I am always very open to feedback. I intentionally surround myself with people who tell me the things I need to hear, even if it’s not always the things I want to hear. I cannot learn or grow if I am not open to feedback and constructive criticism. I’m happy that most of the people who I’ve talked to really are enjoying the book, but I’m even more thankful for the people who have stepped up and given me insightful and honest feedback about how the book has impacted them. These are the three things I wasn’t expecting to hear about the book:

“It helped me see the ways I could be a better parent.”

This is a business fable. It says it right on the cover. It is a book designed to help entrepreneurs and business owners understand the power behind mentorship, leadership, and next level success. So when a friend of mine told me that It helped her see the way she could be a better parent, it caught me off guard. She explained that she could relate a lot to Paul, a bold and dynamic character who has a lot of material things but is lacking when it comes to building organic relationships, especially with his son. She said she was humbled as she read the book, and realized that she was showing her love for her children by buying them things and taking them places, but couldn’t remember the last time she sat down with them to have a conversation or ask them questions about their lives. 

“I didn’t want to see myself and Paul,” my friend told me, “but the more I read, the more I realized that I was doing a lot of the same things that he does. Childhood trauma made it hard for me to open up, and it was my kids who are suffering.” 

We had a long, deep, thoughtful conversation, and at the end of it, she walked away with a few key action steps to help heal her relationship with her children. I was not expecting that, but I am so thankful that Swim! impacted her this way. 

“It helped me feel confident about my career path.”

One of the most impactful comments I received about Swim! was from a childhood friend of mine. He wrote to me to tell me that reading Swim! helped him feel more confident about his career path. All of his brothers were lawyers, his dad was a lawyer, his mom was a school teacher, and he even married a lawyer. But he was passionate about music and dedicated to pursuing music full-time.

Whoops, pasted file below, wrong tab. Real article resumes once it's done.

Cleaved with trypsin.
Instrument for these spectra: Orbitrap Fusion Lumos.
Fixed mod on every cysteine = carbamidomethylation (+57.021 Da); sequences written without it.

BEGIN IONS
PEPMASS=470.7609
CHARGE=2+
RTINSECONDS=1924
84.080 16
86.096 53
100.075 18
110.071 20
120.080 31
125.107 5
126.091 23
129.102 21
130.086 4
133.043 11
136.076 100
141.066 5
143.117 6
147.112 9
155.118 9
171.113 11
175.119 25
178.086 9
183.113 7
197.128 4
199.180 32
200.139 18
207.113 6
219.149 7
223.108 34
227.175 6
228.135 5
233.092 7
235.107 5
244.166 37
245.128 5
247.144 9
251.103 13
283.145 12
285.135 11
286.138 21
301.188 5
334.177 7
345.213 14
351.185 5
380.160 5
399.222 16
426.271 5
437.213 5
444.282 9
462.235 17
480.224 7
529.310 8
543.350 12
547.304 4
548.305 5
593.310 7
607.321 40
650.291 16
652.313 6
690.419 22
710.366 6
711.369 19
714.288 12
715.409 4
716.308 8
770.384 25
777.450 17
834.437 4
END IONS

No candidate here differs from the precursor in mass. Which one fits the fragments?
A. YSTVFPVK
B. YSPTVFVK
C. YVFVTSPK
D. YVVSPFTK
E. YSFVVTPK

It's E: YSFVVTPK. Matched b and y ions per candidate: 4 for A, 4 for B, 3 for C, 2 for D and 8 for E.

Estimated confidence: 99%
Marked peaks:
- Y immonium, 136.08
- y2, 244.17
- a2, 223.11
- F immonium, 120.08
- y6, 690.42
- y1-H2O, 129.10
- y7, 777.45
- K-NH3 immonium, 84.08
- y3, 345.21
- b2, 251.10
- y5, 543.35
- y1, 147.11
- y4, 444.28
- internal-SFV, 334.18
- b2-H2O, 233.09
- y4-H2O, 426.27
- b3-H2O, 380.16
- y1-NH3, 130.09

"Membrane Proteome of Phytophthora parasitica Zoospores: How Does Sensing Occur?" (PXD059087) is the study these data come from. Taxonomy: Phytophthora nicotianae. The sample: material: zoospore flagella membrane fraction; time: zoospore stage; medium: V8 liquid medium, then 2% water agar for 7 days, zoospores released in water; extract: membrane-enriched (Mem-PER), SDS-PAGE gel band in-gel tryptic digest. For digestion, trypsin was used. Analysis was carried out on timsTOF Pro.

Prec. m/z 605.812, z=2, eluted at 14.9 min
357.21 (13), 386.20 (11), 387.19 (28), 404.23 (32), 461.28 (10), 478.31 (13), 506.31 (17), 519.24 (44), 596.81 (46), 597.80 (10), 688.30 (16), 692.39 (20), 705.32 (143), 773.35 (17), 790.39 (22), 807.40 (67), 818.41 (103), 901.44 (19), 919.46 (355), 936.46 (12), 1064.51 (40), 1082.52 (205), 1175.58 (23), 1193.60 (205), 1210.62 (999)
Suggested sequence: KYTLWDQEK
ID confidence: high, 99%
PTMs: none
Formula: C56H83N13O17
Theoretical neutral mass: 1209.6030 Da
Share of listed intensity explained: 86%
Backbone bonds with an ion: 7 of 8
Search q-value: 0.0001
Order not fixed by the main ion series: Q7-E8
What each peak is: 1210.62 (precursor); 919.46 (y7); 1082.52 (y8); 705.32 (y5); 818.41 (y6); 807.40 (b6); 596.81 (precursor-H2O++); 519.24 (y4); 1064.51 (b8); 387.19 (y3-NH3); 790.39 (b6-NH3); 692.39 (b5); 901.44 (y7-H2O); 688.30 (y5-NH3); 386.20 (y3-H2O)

“Sometimes, I feel guilty for choosing this career. I felt like it was not the prestigious career that my family had hoped for me. But as I read this book, I really related to Scotty. He didn’t have a college degree, he didn’t own a Fortune 500, but he did what he loved with purpose. And that’s what I do. I’ve let go of a lot of the guilt that comes from not having the career everyone else expected me to have, and become more confident in the musician that I am.” 

This was a big deal for me. When I wrote the book, I was hoping that everybody could find a character that they relate to. I was so happy to hear that my friend could relate to Scotty, the owner of the AC company, and realize that the key to a happy life is pursuing what sets your heart on fire. Success does not have to mean a penthouse office or a fancy car or an impressive title. Success is doing what you love, challenging yourself daily, and consistently striving to be a better version of yourself.

“Swim! made me realize I’m not the shark I thought I was”

A stranger approached me recently after reading the book, and at first, it felt like he was not a fan of the book. His attitude and body language made it seem like there was something about the book that rubbed him the wrong way. As we discussed the book, it became clear that the book revealed to him some things about himself that he wasn’t entirely proud of.